Born in 1119, Attar lived in infamously chaotic times when petty warlords never relented, and famine and disease were the order of the day. He was killed in 1221 during the utter destruction of his hometown of Rey at the hands of invading Mongol hoards.
Despite outward circumstances, the value of Attar's influence as a beacon of light during these times cannot be overestimated. He always seems to be focused on his belief in basic human goodness. Attar insisted that the individual should concentrate on refining his or her sensitivities in order to escape ignorance and become worthy of being called a "human being.”
Many generations since Attar have taken refuge in his writings to strengthen their faith to choose what cannot be seen, over all that can. His writings also include stories about the lives of mystics who lived before and around his time, and in this sense he provides one of the few sources about their biographies, though his is popular rather than academic information.
Attar is mostly known in the West for his Biographies of the Saints, and for Conference of the Birds; but he has also produced a number of other masterpieces well-known among lay persons and Sufi practitioners in Iran, and in cultures influenced by the Persian language. Sweet Sorrows is the first compilation of Attar's lesser-known works in English. The translator, Vraje Abramian, has selected 350 short verses that cover a wide range of Attar's poetic moods-from somewhat satirical and humorous to tender and heartbreaking. Background information on Attar, as well as an essay on the translator's task make this a fascinating and authoritative book. An Appendix contains a large selection of one of Attar's classics, Moseebat-nameh (The Book of Travails).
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About the Author
Vraje Abramian, born in Iran, grew up in a family of mixed languages and cultures: Armenian, Turkish and Persian. He began English studies at the age of 11 and became an English teacher at the age of 19. He studied applied linguistics at UCLA and is a certified instructor in English as a Second Language. Mr. Abramian is a writer specializing in the Persian poets of Sufism. He has traveled and lived in both Asia and Africa, and currently teaches at a private language school in Los Angeles. He has practiced meditation for 30 years, and was initiated into the Sant Mat tradition 24 years ago.
Read an Excerpt
In this collection, 350 of Sheikh Attar's works from various sources were selected. These pieces are numbered in the sequence they appear in the collection; source, page and line numbers are given in the endnotes.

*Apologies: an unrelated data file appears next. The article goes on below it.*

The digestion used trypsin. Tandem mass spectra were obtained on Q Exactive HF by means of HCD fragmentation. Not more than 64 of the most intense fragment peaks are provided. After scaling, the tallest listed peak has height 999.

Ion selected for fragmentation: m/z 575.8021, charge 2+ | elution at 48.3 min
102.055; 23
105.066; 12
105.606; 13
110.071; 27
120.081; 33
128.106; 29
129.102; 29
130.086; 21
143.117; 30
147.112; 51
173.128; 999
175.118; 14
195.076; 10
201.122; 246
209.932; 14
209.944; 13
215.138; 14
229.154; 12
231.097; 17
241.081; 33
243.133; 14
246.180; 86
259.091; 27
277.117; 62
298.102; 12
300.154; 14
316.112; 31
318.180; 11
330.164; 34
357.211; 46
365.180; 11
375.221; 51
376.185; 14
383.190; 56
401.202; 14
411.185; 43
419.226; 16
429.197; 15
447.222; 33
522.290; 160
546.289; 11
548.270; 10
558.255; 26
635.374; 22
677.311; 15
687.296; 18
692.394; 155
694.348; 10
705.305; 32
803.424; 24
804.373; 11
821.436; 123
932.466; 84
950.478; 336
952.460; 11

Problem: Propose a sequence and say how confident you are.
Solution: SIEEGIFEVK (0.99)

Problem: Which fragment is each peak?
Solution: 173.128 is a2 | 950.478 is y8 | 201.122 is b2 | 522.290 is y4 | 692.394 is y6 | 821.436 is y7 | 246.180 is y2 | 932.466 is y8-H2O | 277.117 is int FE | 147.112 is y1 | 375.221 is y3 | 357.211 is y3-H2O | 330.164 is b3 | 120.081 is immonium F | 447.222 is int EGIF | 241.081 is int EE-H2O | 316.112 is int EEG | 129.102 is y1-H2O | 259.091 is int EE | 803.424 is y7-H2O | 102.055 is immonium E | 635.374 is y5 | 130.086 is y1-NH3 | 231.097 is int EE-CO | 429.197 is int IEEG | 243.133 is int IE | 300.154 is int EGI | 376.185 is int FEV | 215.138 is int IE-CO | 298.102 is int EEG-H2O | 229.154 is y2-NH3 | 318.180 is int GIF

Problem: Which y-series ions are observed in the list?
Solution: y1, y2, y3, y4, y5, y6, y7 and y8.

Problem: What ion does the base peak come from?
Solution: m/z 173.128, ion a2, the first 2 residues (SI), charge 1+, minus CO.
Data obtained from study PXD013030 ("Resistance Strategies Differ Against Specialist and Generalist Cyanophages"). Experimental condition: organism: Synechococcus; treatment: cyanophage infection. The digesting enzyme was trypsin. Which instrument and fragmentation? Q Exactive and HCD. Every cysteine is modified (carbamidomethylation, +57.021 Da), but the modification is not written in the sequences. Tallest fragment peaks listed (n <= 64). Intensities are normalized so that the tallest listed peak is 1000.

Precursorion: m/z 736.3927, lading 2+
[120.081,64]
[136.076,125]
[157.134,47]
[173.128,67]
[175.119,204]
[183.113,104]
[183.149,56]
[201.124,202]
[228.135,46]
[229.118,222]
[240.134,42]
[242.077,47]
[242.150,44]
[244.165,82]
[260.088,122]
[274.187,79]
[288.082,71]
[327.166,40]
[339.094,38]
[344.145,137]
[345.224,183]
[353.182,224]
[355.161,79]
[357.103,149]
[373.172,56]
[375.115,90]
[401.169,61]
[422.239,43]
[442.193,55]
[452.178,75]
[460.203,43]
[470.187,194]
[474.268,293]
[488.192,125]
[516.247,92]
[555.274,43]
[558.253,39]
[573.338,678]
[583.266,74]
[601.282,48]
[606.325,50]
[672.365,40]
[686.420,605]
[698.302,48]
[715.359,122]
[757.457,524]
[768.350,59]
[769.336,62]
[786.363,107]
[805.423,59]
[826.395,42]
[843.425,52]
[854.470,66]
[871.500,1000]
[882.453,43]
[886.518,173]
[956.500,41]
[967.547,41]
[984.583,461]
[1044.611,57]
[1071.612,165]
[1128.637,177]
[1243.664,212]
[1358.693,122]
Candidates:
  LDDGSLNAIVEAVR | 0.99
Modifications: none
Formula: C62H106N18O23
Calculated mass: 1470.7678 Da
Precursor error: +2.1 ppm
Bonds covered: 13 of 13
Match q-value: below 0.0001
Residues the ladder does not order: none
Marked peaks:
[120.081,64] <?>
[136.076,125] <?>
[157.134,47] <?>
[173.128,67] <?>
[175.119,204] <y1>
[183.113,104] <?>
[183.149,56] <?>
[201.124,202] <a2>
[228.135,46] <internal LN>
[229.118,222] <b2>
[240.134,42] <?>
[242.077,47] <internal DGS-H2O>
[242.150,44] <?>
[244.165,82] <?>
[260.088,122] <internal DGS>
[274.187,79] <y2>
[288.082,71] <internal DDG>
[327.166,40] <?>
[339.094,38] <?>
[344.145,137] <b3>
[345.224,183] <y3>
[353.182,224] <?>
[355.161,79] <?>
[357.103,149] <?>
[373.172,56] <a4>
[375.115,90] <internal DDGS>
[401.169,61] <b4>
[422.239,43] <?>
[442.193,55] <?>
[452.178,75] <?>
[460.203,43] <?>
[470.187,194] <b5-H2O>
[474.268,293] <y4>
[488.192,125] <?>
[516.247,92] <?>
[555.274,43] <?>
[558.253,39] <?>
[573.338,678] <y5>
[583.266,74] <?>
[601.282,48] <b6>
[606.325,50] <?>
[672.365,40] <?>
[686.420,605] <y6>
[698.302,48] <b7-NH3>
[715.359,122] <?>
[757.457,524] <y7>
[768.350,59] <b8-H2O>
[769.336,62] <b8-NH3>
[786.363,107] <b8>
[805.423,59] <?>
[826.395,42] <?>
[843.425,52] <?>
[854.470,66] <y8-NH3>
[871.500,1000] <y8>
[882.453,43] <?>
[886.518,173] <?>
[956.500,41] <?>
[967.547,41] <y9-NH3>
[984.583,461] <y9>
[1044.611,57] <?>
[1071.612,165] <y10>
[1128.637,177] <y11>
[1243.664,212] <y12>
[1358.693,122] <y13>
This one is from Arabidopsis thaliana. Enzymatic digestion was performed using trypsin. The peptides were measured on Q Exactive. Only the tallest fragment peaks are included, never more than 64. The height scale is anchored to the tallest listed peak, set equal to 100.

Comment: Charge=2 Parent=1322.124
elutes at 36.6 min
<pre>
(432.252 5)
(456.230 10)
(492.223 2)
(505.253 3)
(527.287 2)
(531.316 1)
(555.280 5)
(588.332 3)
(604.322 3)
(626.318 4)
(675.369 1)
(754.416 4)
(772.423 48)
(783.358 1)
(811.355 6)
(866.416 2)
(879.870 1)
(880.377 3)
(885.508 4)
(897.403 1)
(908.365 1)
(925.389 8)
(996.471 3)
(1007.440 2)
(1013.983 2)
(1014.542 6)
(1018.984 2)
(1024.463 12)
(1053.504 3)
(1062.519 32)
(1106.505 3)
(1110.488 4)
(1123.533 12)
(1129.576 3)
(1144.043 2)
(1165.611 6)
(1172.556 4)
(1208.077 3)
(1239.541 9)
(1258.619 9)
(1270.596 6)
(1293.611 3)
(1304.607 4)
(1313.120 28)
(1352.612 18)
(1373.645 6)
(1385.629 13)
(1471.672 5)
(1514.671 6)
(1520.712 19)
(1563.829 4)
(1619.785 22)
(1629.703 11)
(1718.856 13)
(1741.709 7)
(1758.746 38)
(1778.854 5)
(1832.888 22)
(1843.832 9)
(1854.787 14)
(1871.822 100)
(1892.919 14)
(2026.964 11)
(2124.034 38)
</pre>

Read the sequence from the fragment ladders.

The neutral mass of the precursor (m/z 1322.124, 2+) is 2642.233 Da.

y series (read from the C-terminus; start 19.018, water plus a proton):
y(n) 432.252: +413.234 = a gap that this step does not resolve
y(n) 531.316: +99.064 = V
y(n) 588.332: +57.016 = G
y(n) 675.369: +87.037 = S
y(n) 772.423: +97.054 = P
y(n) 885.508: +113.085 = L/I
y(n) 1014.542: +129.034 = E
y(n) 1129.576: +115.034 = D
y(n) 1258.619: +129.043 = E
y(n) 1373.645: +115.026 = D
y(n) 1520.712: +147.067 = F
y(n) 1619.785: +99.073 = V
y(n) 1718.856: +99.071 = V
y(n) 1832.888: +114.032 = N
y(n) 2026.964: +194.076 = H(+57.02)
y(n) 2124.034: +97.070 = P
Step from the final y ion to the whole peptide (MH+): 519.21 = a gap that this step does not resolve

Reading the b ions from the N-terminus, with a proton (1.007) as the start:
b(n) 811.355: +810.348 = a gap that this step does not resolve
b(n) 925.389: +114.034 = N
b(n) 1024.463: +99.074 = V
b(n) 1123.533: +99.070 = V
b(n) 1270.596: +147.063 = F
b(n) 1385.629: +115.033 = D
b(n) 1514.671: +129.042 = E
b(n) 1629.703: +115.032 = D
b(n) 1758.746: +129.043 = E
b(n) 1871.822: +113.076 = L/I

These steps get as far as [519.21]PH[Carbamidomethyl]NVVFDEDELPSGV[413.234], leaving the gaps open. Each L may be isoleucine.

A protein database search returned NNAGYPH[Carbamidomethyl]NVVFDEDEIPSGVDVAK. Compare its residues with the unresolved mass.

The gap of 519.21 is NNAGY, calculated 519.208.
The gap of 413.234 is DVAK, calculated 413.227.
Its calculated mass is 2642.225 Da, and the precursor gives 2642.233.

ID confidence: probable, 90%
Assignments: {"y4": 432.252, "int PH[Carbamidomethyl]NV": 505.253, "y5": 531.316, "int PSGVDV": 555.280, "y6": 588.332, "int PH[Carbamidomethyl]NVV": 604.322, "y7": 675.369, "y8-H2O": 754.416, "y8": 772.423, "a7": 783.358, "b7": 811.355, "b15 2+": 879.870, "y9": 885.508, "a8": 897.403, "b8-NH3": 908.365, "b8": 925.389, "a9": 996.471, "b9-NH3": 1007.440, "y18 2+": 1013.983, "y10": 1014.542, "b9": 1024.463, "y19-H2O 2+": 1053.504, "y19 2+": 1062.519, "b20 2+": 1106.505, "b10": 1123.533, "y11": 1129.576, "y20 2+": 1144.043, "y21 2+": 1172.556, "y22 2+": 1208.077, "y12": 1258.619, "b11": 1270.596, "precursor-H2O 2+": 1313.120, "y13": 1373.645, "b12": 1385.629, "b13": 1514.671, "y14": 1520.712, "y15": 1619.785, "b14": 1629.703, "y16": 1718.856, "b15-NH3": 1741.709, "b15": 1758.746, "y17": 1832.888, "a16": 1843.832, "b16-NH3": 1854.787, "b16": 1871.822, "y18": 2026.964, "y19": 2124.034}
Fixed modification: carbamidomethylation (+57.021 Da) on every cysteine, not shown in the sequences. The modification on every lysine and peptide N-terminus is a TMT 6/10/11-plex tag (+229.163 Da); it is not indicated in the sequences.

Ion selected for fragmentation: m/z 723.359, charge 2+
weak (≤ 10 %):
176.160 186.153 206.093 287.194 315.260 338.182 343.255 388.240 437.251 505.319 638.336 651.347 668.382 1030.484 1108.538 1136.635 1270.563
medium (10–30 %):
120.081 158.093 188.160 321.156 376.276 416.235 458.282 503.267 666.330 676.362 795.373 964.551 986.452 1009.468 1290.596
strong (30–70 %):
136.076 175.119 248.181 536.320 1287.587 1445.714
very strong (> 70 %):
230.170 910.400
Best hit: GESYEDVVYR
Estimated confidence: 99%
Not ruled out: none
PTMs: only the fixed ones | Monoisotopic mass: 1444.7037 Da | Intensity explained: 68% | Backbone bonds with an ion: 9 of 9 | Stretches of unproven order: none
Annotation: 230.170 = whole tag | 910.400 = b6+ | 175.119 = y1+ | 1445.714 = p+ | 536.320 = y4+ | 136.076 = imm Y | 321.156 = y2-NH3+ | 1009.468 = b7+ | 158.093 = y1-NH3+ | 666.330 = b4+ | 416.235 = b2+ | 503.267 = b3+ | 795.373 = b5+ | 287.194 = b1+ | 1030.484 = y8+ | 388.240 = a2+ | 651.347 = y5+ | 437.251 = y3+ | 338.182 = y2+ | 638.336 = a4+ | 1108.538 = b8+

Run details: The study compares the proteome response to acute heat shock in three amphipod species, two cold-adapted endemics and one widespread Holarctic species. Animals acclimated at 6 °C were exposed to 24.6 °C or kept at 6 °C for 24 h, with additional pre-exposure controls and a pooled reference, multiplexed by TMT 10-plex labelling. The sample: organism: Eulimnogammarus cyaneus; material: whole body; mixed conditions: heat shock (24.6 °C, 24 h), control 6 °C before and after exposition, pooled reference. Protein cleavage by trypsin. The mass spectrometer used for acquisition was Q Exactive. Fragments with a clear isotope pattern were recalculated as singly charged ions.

Attar's poetry reveals his personal witness to the sanctity and oneness of all life, and to his unflinching faith in the human's potential and his/her ultimate worth. He never tires of pointing out to the individual that in the midst of the uncertainty and the baffling apparent chaos of (material) existence, the only refuge and happiness is to seek our Essence, the Ultimate Treasure in us, which is independent of time and space and never succumbs to the degeneration and degradation matter, by nature, is heir to.
What could be more relevant and more appropriate to our times, or any time for that matter, than the idea that in this brief journey on the fleeting river of time one may indeed stand a chance to become conscious of, and perhaps even find within himself/herself, That which is not subject to time?
When the young Jalaleddin Rumi's family was leaving Balkh ahead of the Mongol onslaught, his father Bahaoddin made a point of visiting every mystic on the way, including Attar, and asking for blessings. It is said that Attar told him that his boy would one day become the guiding light of his time and gave Jalaleddin a copy of Asrar-nameh (The Book of Mysteries), which in due course was to become his favorite book.
Rumi uses more than a few pieces of Attar's works as the basis of some of his poems in Divan-e Shams-e Tabriz, and whenever Attar is mentioned he is given reverence reserved for those with the highest spiritual attainment.
Selected Poems of Attar
2. Glory is You of whom no particle is empty though no trace of You can be found.
3. In that ocean where all creation is but a drop what could this existence of ours mean?
If you leave this self behind for a moment in your forehead you will hear, "You are Mine.”
Revealed here are the psalms in Persian,
but to understand them one needs the seal of the Sovereign.
Lord, let Attar be erased from the scene,
and let these be Your and not his lines.
4. If both worlds and all in them disappear worry not but do take a breath in "Huzur,” in God's Presence,
for what you will mourn for an eternity to come will be those breaths you failed to take in Presence.